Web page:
A: If you have assessed the situation correctly and both of you are confident your BAC is under the legal limit, it will not matter who drives. However, you should be aware that the BAC of a female generally will be higher than that of a male if all other factors (weight, amount of alcohol consumed, duration of consumption of alcohol, similar food consumption, etc.) are equal. This is because of a number of differences between the female body and the male body. For example, a woman’s body generally contains less water and more fat than a man’s body. Both of these factors generally allow more alcohol to be absorbed into a woman’s bloodstream than is absorbed into a man’s bloodstream. Further, women typically have 30 percent less of the enzyme that breaks down alcohol.

Q: What if all other factors are not equal?
A: Still assuming both you and your husband believe your ability to drive is not impaired and that you can safely drive home, the most important factor to take into consideration when deciding who should drive is your difference in weight. The person who weighs less generally will have a higher concentration of alcohol in his or her blood. However, unless you weigh substantially more than your husband, your husband is likely to have a lower BAC. Remember that, if you aren’t sure about your status, you should not drive.

Q: Doesn’t the law provide different legal limits of BAC for men and women?
A: No, the law does not differentiate between men and women regarding the legal limits of BAC while operating an automobile. While there have been claims that the law discriminates against women and attempts have been made to change the law to reflect the results of scientific studies, these efforts have failed. Despite the differences in the way the male and female bodies process alcohol, the science behind breath testing uses the “law of averages” and treats all men and women alike.


Q: If I am stopped by the police after I’ve had a few drinks, what should I do?
A: First, pull to the right side of the roadway as soon as you can do so safely. Keep your hands on the steering wheel. Do not begin to search for paperwork until the officer asks you to. After providing your identifying information, you have a right to politely inform the officer that you will not answer any further questions without first speaking to an attorney.

Q: If I’ve said I won’t answer further questions without an attorney, and the officer tells me to get out of the car, do I have to comply?
A: Yes. You must get out of the car if ordered to do so. If you do not, you could be charged with a crime.

Q: What should I do if the officer wants to give me a sobriety test?
A: Once you are out of your car, you have the right to politely refuse all roadside sobriety tests. You are not required to perform roadside sobriety tests and it is not a crime to refuse to perform the roadside sobriety tests.

Q: What happens if the officer arrests me?
A: If you are arrested, you will be asked to submit to one or more chemical tests (breath, blood and/or urine) to measure your BAC. You can choose whether or not to submit to a chemical test, but you should be aware that, under certain circumstances, refusing the test itself may be a crime. Also, if you refuse to submit to a chemical test, you face the possibility of a longer administrative license suspension (ALS). Further, if you have been convicted of another drunk driving offense within the last 20 years, the mandatory minimum jail sentence may be doubled.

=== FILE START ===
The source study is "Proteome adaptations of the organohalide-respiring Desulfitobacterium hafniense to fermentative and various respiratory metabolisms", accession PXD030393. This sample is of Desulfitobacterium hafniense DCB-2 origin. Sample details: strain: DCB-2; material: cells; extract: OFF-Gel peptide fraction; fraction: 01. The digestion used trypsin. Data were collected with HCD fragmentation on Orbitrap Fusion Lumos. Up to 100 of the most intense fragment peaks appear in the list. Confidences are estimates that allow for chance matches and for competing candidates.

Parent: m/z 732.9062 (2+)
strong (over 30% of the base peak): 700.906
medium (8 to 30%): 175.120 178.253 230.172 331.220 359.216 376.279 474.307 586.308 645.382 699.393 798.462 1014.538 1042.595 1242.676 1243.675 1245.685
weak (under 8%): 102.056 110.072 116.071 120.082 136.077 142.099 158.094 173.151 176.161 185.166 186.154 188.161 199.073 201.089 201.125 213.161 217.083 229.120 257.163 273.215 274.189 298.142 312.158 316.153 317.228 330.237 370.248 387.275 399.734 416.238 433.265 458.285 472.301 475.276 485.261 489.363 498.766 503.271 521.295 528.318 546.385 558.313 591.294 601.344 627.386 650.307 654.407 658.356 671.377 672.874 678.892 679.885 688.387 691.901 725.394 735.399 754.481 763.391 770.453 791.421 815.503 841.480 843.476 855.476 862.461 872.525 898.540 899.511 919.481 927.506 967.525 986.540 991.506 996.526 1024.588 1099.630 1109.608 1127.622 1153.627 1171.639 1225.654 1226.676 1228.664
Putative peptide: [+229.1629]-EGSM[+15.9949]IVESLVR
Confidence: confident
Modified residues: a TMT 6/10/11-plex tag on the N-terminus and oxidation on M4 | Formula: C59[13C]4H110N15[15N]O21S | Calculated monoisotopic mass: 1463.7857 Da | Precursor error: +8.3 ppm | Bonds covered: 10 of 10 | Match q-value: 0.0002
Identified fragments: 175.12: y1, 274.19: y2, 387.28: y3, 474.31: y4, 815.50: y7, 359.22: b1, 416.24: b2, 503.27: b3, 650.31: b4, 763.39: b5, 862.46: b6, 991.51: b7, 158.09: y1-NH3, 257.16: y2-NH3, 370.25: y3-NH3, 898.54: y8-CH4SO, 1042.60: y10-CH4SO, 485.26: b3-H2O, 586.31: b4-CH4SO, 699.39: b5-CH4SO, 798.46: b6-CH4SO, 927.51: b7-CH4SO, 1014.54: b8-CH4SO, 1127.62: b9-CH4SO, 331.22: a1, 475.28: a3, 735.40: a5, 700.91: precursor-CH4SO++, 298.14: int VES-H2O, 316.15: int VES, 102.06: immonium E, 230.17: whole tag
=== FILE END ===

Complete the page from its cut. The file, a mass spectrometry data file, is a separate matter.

On the other hand, if you submit to a chemical test and test results show you were over the legal limit, you are more likely to be convicted of an OVI than if you refuse to take the test. In most cases, the test results will be used as evidence of your guilt. Also, if you take the test and you have a BAC of more than .17, the mandatory minimum jail sentence will be doubled.

Q: Let’s say I have one prior OVI conviction and refuse to submit to testing. My friend, who also has one prior OVI conviction, submits to a test and has a BAC of at least a .08 but less than .17. Is there a difference in the minimum amount of time each of us might spend in jail?
A: According to Ohio law, if you have been convicted of an OVI offense within the past 20 years, and you refuse to submit to a chemical test, you risk doubling the minimum amount of time you might spend in jail. That “minimum time” you may face depends on how many OVI convictions you have had within the past six years.

If this had been only your first conviction within the past six years, the minimum sentence would have been three days in jail or a 72-hour Driver Intervention Program. Since this is your second conviction within six years, you would normally face a minimum jail sentence of 10 days. However, because you refused testing, you face the possibility of double that time (a minimum of 20 days in jail), whereas your friend, who submitted to testing, would face a minimum of only 10 days.

If this had been your third conviction in six years, you would have faced a minimum jail sentence of 60 days (double the 30 days’ minimum because you refused testing).

Q: I’ve heard that some cities in Ohio are tougher on OVI offenses than others. Is that true?